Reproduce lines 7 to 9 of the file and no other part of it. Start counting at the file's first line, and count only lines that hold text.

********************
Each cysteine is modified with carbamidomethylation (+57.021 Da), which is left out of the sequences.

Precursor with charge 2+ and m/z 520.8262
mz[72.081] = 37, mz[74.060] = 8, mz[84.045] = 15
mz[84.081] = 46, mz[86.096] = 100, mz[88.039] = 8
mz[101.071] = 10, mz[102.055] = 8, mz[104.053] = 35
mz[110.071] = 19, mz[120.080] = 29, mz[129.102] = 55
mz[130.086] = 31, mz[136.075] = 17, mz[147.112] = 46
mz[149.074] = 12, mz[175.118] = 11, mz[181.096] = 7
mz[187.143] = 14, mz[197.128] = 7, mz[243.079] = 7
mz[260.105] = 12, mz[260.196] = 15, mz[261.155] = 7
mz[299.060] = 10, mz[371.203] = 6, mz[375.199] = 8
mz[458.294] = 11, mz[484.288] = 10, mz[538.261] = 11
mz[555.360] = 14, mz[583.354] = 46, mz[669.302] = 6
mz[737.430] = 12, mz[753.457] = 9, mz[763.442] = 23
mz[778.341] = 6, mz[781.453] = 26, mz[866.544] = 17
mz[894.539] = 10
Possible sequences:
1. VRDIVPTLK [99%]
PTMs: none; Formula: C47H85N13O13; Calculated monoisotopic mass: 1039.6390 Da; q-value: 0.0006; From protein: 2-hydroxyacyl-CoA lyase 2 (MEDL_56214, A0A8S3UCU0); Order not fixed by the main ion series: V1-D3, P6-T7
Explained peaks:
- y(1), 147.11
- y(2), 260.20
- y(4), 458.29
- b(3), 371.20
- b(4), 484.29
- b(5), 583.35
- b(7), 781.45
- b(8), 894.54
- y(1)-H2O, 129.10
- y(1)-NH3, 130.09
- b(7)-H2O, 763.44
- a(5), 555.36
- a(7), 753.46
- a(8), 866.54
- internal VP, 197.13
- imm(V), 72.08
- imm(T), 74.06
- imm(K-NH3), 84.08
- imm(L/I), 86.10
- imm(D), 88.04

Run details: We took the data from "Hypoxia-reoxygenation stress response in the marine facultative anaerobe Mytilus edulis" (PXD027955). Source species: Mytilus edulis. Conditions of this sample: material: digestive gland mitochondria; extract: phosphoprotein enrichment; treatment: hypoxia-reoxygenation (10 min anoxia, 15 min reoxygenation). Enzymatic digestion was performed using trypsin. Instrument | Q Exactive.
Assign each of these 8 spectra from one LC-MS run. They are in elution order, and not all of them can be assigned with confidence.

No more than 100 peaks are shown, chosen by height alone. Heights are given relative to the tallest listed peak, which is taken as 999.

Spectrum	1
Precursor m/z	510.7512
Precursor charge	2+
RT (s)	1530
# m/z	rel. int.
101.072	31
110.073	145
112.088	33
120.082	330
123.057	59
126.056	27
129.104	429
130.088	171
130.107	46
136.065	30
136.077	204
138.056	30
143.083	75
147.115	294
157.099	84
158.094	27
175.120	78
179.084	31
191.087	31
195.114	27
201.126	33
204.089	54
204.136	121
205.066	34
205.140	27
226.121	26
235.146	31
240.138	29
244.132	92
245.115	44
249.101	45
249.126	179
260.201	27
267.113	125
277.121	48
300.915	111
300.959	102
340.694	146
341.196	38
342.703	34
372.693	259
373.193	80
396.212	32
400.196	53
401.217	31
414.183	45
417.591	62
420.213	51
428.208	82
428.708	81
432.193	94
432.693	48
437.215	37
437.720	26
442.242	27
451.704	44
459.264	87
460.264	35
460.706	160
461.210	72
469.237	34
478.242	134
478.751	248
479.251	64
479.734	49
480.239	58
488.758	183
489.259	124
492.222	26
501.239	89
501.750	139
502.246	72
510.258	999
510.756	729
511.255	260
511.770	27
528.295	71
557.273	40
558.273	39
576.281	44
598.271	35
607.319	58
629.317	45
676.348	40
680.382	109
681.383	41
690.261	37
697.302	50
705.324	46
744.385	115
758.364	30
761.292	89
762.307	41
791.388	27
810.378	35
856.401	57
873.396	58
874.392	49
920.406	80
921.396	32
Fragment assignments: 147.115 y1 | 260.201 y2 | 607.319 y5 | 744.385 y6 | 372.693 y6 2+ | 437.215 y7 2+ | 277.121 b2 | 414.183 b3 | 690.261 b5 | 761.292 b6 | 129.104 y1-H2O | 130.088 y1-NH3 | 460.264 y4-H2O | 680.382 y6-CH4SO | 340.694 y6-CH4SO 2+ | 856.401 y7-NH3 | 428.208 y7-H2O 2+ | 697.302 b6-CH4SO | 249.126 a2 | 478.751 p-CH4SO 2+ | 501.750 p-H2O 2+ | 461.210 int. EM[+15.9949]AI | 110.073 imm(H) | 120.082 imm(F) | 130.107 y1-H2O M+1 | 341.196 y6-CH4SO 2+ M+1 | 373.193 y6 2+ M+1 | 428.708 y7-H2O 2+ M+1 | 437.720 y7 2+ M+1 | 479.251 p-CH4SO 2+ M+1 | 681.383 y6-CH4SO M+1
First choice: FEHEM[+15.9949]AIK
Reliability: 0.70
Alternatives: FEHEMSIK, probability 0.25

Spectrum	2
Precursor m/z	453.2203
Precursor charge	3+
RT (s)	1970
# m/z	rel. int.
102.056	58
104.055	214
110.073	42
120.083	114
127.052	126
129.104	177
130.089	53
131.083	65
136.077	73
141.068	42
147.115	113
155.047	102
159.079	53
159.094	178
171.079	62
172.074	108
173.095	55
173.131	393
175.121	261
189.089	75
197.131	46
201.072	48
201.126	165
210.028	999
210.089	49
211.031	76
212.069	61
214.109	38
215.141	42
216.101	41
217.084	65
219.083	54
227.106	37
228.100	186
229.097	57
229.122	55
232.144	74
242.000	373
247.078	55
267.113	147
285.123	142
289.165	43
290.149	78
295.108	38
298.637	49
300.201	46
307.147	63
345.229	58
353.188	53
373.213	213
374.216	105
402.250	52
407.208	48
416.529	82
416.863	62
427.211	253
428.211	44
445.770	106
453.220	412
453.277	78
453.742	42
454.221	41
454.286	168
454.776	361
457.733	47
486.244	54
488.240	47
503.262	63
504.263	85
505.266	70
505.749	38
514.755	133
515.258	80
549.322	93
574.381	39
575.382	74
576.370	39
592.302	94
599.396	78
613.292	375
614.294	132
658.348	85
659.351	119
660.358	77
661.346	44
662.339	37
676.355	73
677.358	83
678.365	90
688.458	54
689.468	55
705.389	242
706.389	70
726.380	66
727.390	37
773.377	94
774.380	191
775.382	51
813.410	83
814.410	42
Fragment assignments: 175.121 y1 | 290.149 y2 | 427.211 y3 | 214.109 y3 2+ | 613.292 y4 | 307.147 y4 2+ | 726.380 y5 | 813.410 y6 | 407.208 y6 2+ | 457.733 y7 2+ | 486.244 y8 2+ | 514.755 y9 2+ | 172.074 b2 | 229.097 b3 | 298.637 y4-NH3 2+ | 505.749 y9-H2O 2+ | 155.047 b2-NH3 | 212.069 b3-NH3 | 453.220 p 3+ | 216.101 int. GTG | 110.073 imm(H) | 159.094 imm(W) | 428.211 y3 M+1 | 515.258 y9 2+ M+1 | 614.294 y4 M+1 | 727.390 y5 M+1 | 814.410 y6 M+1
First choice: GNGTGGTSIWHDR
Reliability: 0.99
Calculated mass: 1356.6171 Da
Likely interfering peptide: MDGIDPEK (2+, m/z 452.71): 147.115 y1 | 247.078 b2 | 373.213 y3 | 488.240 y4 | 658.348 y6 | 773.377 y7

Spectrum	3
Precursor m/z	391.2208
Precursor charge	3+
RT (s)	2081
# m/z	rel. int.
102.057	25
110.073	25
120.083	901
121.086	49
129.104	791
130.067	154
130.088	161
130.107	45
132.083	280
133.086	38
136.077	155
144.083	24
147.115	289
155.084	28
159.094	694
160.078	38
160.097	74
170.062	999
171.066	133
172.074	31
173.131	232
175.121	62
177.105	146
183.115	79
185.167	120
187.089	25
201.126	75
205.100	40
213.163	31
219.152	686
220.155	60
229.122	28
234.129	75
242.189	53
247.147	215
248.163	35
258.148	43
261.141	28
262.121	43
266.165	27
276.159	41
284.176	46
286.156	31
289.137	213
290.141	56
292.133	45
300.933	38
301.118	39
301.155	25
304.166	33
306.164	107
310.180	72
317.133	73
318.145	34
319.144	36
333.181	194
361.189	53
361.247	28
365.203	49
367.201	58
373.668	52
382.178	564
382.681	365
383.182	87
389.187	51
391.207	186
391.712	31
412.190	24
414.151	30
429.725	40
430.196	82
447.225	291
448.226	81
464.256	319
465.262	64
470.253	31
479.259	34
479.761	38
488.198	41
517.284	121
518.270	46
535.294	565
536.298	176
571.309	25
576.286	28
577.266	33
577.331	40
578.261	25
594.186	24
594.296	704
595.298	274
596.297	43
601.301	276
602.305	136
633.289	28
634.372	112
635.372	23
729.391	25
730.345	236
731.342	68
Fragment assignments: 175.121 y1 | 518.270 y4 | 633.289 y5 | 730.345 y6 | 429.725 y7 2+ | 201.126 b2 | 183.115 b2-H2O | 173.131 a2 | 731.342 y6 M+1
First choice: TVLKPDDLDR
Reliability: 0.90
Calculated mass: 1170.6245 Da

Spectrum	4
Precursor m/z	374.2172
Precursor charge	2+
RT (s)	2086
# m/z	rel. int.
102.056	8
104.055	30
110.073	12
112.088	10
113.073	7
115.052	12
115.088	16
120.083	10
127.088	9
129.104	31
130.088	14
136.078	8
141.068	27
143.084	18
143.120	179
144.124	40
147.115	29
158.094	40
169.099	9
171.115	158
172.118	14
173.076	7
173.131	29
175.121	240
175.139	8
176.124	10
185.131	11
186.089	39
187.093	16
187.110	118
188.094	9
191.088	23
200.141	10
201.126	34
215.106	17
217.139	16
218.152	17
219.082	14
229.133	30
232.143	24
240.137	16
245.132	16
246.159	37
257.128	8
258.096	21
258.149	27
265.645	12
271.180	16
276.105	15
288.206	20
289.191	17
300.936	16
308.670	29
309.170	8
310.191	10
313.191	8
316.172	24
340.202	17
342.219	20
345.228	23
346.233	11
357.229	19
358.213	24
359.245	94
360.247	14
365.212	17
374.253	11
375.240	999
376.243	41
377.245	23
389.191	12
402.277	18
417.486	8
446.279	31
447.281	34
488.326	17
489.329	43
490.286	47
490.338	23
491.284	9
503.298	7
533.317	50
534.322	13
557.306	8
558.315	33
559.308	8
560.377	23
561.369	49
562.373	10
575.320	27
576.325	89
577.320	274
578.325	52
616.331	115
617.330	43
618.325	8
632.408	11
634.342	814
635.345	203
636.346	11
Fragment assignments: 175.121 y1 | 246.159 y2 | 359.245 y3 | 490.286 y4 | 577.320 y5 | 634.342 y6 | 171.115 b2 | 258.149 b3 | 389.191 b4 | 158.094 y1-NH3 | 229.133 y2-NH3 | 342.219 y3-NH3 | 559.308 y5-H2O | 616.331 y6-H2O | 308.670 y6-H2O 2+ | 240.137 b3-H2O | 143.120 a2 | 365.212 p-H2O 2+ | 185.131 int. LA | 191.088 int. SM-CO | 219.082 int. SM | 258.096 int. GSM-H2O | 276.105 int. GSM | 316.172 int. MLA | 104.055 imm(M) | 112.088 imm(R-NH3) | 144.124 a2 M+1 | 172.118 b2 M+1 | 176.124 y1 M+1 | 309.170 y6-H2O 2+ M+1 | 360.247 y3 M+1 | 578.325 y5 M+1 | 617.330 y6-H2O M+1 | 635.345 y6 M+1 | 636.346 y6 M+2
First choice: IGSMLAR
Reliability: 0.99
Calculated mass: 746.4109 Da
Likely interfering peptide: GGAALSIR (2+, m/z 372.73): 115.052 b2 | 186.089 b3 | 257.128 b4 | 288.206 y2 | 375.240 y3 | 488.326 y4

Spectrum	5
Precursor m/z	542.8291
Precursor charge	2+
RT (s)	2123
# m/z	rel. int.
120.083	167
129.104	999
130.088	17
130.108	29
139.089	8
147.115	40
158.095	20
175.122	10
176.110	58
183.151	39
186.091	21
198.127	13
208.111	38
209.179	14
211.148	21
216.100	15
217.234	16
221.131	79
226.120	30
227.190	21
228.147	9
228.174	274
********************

mz[130.086] = 31, mz[136.075] = 17, mz[147.112] = 46
mz[149.074] = 12, mz[175.118] = 11, mz[181.096] = 7
mz[187.143] = 14, mz[197.128] = 7, mz[243.079] = 7